Larrabee and Intel's acquisition of Neoptica

Wednesday 28th November 2007, 12:12:00 PM, written by Arun

On October 19th, Neoptica was acquired by Intel in relation to the Larrabee project, but the news only broke on several websites in the last 2 days. We take a quick look at what Intel bought, and why, in this analysis piece.

Neoptica's Employees

  • 8 employees (including the two co-founders) according to Neoptica's official website.
  • 3 have a background with NVIDIA's Software Architecture group: Matt Pharr (editor of GPU Gems 2) and Craig Kolb who were also Exluna co-founders, and Geoff Berry. Tim Foley also worked there as an intern.
  • 2 are ex-Electronic Arts employees: Jean-Luc Duprat (who also worked at Dreamworks Feature Animation) and Paul Lalonde.
  • Nat Duca comes from Sony, where he led the development of the RSX tool suite and software development partnerships.
  • Aaron Lefohn comes from Pixar, where he worked on GPU acceleration for rendering and interactive film preview.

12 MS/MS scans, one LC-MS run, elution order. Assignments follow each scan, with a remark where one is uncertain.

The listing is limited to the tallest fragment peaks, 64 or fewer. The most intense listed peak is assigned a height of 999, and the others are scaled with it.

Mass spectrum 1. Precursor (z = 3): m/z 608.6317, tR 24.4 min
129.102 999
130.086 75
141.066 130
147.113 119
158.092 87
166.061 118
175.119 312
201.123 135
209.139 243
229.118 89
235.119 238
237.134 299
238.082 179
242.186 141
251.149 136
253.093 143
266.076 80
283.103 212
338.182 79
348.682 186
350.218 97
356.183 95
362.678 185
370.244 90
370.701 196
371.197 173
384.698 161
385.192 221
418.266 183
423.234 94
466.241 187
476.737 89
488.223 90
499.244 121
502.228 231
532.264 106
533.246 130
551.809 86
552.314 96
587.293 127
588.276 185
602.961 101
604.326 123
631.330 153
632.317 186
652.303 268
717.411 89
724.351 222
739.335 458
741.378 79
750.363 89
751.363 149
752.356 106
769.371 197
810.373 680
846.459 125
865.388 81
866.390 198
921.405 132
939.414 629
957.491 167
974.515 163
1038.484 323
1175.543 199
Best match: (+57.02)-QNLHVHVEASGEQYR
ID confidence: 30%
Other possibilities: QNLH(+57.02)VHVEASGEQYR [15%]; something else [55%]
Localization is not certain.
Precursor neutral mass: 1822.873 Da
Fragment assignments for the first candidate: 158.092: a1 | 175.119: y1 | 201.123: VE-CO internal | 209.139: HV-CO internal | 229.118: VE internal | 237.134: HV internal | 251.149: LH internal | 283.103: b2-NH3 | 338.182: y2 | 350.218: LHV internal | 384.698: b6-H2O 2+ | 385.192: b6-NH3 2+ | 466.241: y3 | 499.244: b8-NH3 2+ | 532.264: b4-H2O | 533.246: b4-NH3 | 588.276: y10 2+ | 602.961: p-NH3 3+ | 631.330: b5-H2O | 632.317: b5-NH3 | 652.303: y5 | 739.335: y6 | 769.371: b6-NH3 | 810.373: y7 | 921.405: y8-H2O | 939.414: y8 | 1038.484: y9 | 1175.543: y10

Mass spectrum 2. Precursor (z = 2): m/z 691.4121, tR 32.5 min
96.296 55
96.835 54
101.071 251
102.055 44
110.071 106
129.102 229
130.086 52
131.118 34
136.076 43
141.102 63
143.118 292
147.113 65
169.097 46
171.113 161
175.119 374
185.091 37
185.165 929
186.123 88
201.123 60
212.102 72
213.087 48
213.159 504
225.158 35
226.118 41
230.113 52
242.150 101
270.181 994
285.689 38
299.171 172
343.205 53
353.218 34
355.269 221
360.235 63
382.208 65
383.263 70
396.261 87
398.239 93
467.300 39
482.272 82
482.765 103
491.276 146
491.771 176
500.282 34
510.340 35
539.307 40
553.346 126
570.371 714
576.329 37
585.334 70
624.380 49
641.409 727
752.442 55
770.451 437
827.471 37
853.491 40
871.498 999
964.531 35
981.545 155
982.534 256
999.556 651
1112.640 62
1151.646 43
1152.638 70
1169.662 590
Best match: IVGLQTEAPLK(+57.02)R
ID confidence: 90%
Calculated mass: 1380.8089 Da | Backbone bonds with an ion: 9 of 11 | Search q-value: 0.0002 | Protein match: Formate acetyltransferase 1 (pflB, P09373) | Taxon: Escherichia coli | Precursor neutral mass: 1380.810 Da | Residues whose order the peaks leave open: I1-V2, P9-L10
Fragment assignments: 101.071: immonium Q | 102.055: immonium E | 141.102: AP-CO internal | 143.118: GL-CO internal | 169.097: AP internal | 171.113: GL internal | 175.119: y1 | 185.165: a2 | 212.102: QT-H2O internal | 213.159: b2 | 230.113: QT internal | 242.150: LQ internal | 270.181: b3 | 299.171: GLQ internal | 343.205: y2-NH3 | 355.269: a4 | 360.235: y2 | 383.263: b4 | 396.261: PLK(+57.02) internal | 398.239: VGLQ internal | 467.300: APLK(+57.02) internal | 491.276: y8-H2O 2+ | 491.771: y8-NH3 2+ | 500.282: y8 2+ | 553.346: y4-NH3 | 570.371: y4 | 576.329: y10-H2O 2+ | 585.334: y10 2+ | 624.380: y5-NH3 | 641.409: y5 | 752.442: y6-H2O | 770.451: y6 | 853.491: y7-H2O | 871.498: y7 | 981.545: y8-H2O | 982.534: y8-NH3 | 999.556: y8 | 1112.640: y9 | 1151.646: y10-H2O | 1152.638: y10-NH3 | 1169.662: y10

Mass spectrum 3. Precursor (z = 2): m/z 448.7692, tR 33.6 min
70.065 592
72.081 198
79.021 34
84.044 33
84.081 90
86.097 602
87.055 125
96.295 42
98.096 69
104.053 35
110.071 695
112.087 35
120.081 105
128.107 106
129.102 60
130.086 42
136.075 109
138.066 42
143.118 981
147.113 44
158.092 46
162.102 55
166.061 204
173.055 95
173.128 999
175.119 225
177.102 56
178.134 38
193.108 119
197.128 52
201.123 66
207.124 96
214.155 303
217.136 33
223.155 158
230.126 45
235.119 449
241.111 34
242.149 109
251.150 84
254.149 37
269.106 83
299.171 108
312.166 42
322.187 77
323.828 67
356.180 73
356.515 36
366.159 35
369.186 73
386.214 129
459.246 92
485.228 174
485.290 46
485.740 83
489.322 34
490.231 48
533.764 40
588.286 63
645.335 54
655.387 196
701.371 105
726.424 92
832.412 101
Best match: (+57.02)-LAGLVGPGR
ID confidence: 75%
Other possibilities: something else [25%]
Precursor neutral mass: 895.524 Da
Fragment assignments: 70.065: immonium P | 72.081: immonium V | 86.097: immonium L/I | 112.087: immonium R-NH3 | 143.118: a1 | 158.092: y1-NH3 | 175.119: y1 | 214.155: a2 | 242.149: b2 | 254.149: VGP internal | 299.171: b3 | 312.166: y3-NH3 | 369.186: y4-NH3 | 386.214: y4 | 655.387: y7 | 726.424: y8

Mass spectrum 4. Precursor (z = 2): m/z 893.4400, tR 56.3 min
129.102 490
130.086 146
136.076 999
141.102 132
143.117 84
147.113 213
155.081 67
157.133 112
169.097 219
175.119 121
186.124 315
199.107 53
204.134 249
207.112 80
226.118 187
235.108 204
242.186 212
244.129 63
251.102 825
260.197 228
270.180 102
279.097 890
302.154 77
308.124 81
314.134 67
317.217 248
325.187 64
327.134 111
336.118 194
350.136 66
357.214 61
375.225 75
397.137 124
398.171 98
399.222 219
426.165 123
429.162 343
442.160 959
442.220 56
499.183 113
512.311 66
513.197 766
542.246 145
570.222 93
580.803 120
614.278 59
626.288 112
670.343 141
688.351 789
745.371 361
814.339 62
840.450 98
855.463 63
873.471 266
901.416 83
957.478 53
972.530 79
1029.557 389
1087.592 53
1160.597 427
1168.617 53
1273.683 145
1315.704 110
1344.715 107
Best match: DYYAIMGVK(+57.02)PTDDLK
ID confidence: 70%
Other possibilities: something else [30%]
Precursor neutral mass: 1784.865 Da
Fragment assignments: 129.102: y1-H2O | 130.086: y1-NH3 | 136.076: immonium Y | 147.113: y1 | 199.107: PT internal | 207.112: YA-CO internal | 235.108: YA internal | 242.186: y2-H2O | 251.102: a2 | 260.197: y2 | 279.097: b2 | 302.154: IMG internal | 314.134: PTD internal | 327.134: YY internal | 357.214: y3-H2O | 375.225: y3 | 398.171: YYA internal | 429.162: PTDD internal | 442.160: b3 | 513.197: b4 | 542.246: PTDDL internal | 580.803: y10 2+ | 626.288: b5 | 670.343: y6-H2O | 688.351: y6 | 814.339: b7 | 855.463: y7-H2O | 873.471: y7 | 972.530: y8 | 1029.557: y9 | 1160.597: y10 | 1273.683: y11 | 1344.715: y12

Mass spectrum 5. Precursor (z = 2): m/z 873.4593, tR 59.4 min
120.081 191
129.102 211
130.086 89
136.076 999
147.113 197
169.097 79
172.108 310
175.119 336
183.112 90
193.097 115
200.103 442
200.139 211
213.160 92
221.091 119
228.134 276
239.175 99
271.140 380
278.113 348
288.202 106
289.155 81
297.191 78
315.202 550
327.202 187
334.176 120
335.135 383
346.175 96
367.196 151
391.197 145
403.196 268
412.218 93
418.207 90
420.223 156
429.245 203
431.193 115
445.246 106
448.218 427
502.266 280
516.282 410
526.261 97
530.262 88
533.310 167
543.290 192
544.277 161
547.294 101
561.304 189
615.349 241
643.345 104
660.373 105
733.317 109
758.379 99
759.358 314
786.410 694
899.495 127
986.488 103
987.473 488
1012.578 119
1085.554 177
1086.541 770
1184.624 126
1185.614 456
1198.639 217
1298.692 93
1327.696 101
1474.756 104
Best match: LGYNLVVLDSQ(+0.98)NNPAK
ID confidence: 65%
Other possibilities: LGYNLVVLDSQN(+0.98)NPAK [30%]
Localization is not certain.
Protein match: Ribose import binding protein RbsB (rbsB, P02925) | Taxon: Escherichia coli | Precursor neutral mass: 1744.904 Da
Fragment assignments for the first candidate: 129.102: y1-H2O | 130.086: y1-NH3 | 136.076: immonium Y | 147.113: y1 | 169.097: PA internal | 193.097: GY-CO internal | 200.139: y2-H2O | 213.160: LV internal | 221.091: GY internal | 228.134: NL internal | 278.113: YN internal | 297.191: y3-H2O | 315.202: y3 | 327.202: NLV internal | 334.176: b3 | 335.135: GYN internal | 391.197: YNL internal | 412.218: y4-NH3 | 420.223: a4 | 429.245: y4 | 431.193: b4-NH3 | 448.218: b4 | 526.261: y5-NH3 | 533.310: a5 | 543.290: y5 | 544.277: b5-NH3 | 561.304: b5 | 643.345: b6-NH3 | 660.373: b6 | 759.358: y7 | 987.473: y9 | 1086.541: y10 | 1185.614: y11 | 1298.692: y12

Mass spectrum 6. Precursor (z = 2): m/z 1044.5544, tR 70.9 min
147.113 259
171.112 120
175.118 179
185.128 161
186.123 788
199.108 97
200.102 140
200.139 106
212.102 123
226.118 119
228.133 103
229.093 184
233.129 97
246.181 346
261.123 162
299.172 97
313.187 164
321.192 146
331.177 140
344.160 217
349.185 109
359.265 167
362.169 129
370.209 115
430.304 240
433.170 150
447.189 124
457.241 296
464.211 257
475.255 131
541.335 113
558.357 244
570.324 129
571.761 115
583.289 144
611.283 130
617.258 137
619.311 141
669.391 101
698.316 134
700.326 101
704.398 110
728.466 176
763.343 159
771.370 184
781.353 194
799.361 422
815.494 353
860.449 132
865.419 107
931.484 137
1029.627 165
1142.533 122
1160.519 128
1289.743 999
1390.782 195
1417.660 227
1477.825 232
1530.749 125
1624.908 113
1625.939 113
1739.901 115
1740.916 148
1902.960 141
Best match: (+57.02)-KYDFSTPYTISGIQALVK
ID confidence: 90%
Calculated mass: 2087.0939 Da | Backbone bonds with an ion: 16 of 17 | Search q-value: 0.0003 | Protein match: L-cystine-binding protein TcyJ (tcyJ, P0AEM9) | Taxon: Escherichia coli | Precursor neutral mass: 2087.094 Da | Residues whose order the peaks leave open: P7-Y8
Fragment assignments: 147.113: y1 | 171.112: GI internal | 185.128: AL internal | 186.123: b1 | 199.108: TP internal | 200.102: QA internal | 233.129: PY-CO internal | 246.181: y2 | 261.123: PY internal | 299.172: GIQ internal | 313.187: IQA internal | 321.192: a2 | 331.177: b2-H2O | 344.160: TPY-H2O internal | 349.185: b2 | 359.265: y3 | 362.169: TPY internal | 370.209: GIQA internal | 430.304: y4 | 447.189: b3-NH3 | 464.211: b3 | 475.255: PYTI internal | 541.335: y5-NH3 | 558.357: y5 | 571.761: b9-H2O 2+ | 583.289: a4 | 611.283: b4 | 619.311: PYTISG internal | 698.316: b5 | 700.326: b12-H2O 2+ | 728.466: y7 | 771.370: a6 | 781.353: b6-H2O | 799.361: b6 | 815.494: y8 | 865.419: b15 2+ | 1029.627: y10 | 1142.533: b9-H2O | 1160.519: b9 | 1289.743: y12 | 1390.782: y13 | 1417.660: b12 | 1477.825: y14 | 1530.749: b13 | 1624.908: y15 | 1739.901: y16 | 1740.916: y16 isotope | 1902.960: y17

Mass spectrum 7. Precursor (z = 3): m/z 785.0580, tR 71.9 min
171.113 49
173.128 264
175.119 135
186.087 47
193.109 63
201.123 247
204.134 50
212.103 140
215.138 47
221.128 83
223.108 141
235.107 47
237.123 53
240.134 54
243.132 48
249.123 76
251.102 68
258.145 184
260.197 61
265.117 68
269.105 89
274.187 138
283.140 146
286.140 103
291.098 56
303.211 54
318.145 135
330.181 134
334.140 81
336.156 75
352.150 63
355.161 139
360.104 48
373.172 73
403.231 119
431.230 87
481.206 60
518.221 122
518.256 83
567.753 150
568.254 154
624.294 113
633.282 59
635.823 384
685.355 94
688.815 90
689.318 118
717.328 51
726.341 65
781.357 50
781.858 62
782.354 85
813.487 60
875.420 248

• Pat Hanrahan also was on the technical advisory board. He used to work at Pixar, where he was the chief architect of the Renderman Interface protocol. His PhD students were also responsible for the creation of both Brook and CUDA.

Neoptica's Vision

  • Neoptica published a technical whitepaper back in March 2007. Matt Pharr also gave a presentation at Graphics Hardware 2006 that highlights some similar points.
  • It explained their perspective on the limitations of current programmable shading and their vision of the future, which they name "programmable graphics". Much of their point resides on the value of 'irregular algorithms' and the GPU's inability to construct complex data structures on its own.
  • They argue that a faster link to the CPU is thus a key requirement, with efficient parallelism and collaboration between the two. Only the PS3 allows this today.
  • They further claim the capability to deliver many round-trips between the CPU and the GPU every frame could make new algorithms possible and improve efficiency. They plead for the demise of the unidirectional rendering pipeline.